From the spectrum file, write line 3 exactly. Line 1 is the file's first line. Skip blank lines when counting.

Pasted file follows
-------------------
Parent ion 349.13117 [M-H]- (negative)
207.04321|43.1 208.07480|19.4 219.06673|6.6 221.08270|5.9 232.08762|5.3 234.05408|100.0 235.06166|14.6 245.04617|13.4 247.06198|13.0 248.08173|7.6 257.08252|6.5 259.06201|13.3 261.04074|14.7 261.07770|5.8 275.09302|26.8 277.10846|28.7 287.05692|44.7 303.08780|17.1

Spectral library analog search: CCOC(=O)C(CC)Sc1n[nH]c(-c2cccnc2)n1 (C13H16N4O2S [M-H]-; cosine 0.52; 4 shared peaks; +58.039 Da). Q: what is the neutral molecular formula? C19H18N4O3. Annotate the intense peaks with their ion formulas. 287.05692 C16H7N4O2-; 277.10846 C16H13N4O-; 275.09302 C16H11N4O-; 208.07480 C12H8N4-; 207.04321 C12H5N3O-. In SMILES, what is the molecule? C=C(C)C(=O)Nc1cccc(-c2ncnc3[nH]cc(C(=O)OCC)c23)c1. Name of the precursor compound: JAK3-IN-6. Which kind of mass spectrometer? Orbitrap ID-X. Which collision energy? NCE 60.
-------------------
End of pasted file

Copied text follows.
Spectral library analog search: CCOC(=O)C(CC)Sc1n[nH]c(-c2cccnc2)n1 (C13H16N4O2S [M-H]-; cosine 0.52; 4 shared peaks; +58.039 Da). Q: what is the neutral molecular formula? C19H18N4O3. Annotate the intense peaks with their ion formulas. 287.05692 C16H7N4O2-; 277.10846 C16H13N4O-; 275.09302 C16H11N4O-; 208.07480 C12H8N4-; 207.04321 C12H5N3O-. In SMILES, what is the molecule? C=C(C)C(=O)Nc1cccc(-c2ncnc3[nH]cc(C(=O)OCC)c23)c1. Name of the precursor compound: JAK3-IN-6. Which kind of mass spectrometer? Orbitrap ID-X. Which collision energy? NCE 60.